The media lately is full of the revelation about cats that a lot of well-seasoned owners have known for a long time -- cats are killing machines.
From "kitty cams" to experts who put the yearly slaughter of birds and mammals in the billions, it's been "discovered" that the feline is not a docile, slobbering pet who collapses in feigned joy at the feet of its master, but a wild beast who tolerates humans for providing a safe place to rest after the carnage.
My parents' generation kept cats for precisely their nature, just as the ancient Egyptians deified and mummified cats for guarding the granaries.
Cats are natural-born killers of rodents, yet for years few owners paid little attention to their efficient disposal of flying things as well. Perhaps they should have, but they didn't let Felix hang around the house all day.
Before litter boxes, cats were tossed outside at night, expected to prowl for the mice and rats that were common 60 to 70 years ago even in my middle-class neighborhood where garbage was dumped in cans out back before the invention of plastic bags, hence a rodent magnet.
Dogs were also allowed to roam around in those primitive times, making the old neighborhood look a lot like Mexico still does.
My parents' tabby Sam (named for a Bing Crosby tune, "Sam's Song," big at the time) would periodically require a veterinarian visit to treat his infected rat bites. Recovered, he'd be back out on the front lines, keeping Sheraden free of bubonic plague.
Despite his battle scars, Sam lived well into his teens, just like my powerful gray tom, Alexi. But, unlike Sam, Alexi was neutered and had his own swinging door that allowed him to come and go as he pleased. Convenient, sure, but unpleasant at times when he brought his victims home, some still wriggling in his grasp.
I was awakened one summer night by the sound of crunching bones. Alexi had turned my bed into a large pet dish where he gnawed on a dead rat.
By the time my heart rate returned to normal, I had the presence of mind to remove the now-ruined bed clothes to the trash and sleep on the couch, as I figured how I could afford a new mattress. Alexi required surgery for rat bites, treatment almost as expensive as a mattress.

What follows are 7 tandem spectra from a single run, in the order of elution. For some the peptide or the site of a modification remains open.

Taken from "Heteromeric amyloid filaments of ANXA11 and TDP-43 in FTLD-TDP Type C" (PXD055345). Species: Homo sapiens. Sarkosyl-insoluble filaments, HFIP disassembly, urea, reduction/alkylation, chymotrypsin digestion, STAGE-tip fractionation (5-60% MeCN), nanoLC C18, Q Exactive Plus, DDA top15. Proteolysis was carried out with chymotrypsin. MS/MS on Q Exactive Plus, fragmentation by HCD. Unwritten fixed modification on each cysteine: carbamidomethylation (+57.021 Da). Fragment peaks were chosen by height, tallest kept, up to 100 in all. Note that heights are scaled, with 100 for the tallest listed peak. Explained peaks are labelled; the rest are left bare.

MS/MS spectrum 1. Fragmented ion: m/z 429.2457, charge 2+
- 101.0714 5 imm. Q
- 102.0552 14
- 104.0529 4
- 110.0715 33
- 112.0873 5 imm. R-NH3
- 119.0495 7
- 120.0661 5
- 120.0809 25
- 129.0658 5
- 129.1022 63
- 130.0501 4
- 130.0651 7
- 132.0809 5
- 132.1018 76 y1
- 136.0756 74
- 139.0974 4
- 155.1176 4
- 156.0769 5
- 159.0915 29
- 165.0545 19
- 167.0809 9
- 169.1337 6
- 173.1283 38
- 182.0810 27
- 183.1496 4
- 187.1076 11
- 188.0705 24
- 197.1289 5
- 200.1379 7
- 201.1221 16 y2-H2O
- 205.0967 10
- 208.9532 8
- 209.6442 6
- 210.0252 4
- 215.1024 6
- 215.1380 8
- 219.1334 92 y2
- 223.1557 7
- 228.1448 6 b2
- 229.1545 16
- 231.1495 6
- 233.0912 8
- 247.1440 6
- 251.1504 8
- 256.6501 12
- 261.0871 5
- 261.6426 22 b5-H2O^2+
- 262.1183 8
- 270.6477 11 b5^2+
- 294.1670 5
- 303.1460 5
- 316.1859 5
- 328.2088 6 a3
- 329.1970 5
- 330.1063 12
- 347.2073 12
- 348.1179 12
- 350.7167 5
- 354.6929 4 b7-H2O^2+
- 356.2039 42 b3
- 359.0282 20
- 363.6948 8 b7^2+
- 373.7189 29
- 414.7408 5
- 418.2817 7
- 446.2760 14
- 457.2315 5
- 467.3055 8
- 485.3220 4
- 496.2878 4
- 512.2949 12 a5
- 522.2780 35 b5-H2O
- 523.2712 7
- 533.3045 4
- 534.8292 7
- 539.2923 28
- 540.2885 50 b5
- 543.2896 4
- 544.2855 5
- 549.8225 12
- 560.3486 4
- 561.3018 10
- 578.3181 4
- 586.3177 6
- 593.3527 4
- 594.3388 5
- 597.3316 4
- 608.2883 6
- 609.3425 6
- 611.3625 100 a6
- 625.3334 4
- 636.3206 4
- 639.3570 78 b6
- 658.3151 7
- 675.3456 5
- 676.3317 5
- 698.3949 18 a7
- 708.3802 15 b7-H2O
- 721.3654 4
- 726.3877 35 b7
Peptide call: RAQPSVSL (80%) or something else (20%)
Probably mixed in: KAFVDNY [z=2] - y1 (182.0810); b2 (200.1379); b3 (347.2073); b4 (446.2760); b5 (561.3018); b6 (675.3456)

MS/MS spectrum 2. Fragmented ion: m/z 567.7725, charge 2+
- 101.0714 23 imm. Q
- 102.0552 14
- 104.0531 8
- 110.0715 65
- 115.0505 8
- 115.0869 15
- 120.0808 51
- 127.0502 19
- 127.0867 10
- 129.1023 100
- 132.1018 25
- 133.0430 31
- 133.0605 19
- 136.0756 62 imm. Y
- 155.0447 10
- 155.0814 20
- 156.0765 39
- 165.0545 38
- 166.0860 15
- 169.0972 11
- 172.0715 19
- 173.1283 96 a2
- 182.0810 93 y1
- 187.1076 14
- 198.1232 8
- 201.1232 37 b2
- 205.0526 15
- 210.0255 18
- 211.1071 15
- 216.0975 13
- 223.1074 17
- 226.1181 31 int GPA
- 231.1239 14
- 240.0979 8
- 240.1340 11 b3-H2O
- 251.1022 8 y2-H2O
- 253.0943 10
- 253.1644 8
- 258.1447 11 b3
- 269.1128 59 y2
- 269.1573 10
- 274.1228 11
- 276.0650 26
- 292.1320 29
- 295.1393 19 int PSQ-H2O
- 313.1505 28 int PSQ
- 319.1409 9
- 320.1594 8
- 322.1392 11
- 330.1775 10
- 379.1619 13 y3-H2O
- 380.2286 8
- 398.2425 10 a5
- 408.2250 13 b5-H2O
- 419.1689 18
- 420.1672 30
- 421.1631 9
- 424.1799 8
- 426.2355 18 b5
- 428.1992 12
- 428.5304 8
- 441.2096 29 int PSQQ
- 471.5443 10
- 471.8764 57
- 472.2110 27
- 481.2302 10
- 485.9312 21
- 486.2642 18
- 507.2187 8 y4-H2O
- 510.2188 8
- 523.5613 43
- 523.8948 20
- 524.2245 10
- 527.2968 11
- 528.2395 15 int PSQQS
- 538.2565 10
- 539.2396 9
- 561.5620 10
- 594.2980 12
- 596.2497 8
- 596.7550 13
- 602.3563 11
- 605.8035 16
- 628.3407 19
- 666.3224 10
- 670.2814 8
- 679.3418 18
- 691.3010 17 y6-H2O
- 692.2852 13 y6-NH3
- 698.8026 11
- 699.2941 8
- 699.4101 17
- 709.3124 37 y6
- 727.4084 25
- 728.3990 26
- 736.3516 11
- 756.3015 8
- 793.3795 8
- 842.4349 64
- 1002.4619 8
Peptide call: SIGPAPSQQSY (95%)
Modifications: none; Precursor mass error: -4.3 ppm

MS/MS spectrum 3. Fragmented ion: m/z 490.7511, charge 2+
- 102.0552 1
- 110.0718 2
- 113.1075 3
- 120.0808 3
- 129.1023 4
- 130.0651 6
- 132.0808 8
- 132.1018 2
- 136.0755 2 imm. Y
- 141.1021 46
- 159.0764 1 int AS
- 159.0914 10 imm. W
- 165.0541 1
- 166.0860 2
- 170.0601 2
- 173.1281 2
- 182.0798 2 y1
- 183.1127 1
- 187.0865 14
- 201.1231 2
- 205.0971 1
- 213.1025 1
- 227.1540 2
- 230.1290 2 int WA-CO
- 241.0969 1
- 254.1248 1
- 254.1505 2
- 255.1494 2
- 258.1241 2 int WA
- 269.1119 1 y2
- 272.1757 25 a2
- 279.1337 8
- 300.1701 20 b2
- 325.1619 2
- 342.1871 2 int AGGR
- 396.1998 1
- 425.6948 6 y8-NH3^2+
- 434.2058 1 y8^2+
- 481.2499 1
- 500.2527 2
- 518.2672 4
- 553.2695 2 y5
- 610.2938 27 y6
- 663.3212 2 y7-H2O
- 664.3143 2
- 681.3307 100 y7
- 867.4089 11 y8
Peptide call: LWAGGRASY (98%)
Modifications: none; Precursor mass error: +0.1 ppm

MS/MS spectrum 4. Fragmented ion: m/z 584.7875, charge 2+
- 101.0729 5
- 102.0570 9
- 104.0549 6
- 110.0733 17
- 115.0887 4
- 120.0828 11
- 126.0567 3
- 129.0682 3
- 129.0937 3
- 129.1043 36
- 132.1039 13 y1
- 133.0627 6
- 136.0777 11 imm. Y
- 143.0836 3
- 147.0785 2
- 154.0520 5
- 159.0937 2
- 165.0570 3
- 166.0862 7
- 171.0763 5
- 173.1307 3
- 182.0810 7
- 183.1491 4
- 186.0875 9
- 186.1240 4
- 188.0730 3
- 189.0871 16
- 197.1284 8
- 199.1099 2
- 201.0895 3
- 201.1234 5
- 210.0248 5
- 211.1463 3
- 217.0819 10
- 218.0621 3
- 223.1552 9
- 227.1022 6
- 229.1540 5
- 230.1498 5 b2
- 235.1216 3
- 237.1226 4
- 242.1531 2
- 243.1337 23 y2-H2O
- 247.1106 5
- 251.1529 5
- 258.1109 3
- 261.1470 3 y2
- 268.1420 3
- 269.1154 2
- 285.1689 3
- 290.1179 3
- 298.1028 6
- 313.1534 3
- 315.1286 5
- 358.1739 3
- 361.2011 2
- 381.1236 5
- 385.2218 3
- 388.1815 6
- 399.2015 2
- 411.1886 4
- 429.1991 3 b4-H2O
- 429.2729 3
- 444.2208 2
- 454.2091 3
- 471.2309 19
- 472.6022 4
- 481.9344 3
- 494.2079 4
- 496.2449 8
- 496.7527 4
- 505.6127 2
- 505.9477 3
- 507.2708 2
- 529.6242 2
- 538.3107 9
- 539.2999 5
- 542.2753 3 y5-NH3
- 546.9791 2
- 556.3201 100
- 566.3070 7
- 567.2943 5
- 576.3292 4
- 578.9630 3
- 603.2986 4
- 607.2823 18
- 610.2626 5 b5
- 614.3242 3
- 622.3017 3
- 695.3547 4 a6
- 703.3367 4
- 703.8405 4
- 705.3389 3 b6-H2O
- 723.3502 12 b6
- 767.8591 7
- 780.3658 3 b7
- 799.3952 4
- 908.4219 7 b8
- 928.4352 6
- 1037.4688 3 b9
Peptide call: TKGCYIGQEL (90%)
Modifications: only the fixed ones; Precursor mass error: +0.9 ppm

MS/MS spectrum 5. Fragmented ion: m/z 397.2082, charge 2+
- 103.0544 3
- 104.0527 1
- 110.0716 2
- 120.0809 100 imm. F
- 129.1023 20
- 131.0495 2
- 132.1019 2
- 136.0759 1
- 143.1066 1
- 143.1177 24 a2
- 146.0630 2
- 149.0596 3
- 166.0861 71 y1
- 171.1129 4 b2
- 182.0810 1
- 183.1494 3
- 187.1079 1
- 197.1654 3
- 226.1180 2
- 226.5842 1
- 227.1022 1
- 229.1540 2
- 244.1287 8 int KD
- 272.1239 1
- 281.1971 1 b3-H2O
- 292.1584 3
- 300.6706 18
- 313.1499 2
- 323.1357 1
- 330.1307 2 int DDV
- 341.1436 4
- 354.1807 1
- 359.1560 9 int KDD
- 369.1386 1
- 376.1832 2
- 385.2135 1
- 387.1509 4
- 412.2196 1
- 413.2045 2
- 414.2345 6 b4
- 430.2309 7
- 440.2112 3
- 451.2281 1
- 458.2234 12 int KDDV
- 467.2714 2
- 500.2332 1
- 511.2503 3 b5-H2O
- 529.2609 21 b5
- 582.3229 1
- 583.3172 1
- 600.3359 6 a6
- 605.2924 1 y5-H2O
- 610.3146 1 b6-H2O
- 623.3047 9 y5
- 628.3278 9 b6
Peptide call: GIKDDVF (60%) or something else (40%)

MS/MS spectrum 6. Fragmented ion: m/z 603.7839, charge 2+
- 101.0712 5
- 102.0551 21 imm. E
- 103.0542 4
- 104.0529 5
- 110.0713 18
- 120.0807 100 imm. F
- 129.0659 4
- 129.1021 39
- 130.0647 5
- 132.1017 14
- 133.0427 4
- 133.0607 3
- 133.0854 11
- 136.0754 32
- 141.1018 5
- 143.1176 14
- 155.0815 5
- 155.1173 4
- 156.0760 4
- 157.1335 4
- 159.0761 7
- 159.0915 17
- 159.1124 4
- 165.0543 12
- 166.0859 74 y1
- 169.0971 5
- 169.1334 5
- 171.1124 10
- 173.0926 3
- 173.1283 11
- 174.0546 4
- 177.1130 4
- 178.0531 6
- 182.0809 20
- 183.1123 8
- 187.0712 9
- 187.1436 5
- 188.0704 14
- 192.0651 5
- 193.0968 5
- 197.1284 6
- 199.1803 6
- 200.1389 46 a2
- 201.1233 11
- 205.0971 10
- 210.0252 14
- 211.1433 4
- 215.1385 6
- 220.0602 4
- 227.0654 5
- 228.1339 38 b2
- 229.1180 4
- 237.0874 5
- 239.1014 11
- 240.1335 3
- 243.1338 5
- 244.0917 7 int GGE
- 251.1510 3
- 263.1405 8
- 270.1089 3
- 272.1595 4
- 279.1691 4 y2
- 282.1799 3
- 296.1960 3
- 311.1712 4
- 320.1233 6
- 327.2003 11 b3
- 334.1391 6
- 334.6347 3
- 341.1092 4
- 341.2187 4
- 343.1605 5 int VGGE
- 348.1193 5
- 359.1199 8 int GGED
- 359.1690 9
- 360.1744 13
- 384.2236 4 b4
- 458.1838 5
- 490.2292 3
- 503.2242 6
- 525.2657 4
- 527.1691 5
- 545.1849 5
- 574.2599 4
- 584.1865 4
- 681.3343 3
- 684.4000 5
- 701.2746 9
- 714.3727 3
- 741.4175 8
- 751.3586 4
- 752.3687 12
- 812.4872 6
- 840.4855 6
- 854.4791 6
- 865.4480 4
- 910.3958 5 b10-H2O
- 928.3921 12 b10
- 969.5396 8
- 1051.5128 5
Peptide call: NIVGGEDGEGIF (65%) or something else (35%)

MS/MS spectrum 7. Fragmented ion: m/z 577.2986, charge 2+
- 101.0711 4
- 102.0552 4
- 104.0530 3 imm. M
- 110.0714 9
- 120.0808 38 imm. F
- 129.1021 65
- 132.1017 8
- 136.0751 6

Alexi hunted birds as well, often pursuing them in a neighbor's yard. That neighbor, a member of a local conservation group, threatened to shoot my cat, a reaction I found quite out of bounds for a nature lover. I suggested that the authorities would be called if anything happened to Alexi. A few days later, Alexi slipped into the house drenched in turpentine.
As Alexi aged, so did his interest in flying objects, except for the pieces of chicken or shrimp I tossed him. He preferred raw poultry, particularly liver and hearts, to the processed, chemical and grain-laden dry food promoted by veterinarians. He died in his sleep at 20.
A while ago, a letter writer to the Post-Gazette claimed that a cat killed a Cooper's hawk, a large, fierce creature whose diet consists mostly of other birds. Perhaps that Bengal tiger in "The Life of Pi" might have brought down the hawk, but it seems certain that even a young Alexi would steer a wide berth around it. Cats are cruel, relentless slayers, but not stupid ones.
I now believe that we should keep our cats inside or at least restrained outside from time to time, because we cannot change their nature and most of us don't maintain granaries anymore. I would rather have no cat, however, than one growing fat and sleepy on an easy chair covered in hair. And when my current cat, another sleek gray male fast enough to catch an unhappy vole the other day (I got it away from him safely), is no more, I will stay cat-free.
Bob Hoover is a former Post-Gazette book editor who still writes for the paper regularly (email@example.com).